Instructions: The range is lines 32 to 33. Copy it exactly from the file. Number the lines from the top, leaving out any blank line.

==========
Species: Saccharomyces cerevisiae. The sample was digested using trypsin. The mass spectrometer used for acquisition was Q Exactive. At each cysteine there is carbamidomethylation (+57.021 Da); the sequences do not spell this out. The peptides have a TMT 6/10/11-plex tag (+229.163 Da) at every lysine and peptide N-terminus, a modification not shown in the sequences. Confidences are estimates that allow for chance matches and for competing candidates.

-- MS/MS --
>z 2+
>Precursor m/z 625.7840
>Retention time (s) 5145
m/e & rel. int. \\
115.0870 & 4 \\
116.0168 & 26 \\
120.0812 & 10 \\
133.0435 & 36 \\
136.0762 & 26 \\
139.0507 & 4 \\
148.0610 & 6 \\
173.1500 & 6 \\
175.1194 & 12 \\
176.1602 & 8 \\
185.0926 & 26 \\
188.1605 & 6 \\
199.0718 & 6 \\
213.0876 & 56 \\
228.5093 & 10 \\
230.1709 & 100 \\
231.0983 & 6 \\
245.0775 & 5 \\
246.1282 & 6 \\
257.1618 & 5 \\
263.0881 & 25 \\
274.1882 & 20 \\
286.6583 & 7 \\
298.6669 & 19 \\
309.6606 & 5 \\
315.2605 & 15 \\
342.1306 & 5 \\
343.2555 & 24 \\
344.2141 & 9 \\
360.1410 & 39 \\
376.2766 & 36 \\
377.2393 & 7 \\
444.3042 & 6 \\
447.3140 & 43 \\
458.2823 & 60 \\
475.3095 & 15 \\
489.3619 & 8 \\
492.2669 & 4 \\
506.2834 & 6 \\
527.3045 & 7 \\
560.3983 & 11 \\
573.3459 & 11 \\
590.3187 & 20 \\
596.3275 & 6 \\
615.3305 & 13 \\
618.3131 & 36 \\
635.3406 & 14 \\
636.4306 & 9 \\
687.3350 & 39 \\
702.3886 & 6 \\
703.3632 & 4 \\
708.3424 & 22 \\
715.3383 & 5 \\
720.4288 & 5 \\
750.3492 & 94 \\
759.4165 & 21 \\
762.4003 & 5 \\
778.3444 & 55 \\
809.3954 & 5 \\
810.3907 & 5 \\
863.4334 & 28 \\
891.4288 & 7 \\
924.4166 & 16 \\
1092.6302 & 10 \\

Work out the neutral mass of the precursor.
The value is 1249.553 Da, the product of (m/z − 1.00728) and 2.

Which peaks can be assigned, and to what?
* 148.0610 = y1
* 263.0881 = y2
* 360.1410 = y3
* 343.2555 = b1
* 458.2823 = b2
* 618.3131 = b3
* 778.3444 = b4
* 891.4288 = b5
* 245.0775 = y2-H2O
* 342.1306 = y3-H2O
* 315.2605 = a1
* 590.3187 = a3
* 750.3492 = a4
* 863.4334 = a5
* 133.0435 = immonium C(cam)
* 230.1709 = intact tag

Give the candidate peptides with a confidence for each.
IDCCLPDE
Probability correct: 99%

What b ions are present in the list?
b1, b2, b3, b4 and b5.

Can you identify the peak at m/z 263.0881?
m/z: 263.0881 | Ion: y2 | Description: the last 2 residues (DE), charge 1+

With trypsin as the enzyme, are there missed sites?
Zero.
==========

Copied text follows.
315.2605 & 15 \\
342.1306 & 5 \\